- Going, Going, gone! Chateau Auction Success
- The Best Croissants and Chocolatines in southwest France?
- The Life of a French Boulanger
- Spring, Garden Plants and French Cadeaux
- Easter Magic in France
- Interesting & Fun Facts about Paris
- This Provence Stone Country House is a Gem!
- March Currency Update - Steady Pound & Paris Lockdown
- Spring Packs a Punch
- Oh la-la Maison de Maitre for sale in Hérault
Foreign Currency Exchange Contracts
Learn about the two different types of contracts and options available for your foreign currency exchange requirements.
The Spot Contract is the most basic and popular foreign exchange product. It is an agreement to buy or sell one currency in exchange for another. You have 2 days to settle the contract, at a price based on the prevailing "spot exchange rate" the current value of one currency compared to another.
Although the spot market lets you buy or sell foreign currency as you need it, spot exchange rate movements are highly unpredictable, even during a single trading day. Upon receipt of cleared funds currency is available for onward transmission.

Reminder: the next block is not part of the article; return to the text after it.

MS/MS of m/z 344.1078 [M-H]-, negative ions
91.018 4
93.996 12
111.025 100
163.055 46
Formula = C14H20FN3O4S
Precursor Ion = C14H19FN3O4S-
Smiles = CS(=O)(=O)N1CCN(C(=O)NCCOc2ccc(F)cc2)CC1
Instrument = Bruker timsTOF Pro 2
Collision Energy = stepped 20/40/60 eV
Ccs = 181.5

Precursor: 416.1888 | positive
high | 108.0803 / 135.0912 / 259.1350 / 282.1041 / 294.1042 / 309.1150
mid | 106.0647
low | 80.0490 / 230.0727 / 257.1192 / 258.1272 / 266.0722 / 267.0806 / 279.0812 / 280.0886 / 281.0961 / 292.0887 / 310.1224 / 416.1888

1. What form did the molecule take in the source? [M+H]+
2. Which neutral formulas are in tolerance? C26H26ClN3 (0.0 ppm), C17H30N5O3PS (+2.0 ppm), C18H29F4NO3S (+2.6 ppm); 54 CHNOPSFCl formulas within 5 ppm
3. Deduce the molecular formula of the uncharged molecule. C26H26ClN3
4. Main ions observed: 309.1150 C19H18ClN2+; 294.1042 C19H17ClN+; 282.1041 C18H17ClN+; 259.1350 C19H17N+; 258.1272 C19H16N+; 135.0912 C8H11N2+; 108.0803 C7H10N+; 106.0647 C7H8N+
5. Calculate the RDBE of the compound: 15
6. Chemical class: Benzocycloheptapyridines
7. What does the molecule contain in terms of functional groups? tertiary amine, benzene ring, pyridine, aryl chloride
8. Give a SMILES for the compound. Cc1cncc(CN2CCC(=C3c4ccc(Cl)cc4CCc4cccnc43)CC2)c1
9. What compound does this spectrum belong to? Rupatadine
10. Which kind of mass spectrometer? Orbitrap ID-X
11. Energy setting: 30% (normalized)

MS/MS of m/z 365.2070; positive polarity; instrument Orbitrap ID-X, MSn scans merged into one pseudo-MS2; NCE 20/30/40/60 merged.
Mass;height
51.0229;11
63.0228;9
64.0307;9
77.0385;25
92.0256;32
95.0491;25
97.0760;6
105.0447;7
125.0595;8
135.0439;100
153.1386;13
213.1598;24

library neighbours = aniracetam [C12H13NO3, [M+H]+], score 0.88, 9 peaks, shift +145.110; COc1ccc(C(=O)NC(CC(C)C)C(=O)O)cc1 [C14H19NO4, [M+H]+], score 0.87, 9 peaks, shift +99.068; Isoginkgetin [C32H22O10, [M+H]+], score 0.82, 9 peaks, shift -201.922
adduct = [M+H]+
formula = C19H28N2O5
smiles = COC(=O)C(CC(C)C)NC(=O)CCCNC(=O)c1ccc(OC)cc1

Forward Contract lets you buy or sell one currency against another, for settlement no later than on the day the contract expires. Unlike spot contracts, a forward contract eliminates the risk of fluctuating exchange rates by locking in a price today for a transaction that will take place in the future (up to a maximum of 2 years). You also have the flexibility to take delivery of your currency in an agreed time period before the expiry date.
A 10% deposit is required to secure the contract and is payable within two working days with settlement due on the day the contract expires.
A Limit Order is an order to secure currency at a specific price that may not be currently available. This type of contract is particularly useful when the markets are moving in a positive direction for you. This is one of the two most common types of orders, the other being a Stop Loss Order.
A Stop Loss Order is used when the market is moving in a negative direction for your currency. An order is placed on file with your broker to help ease the stress of adverse market movements.
A stop loss order instructs your broker to buy when the currency hits a certain point. The purpose of the stop loss is obvious – you want to prevent any further movement before the currency falls any further.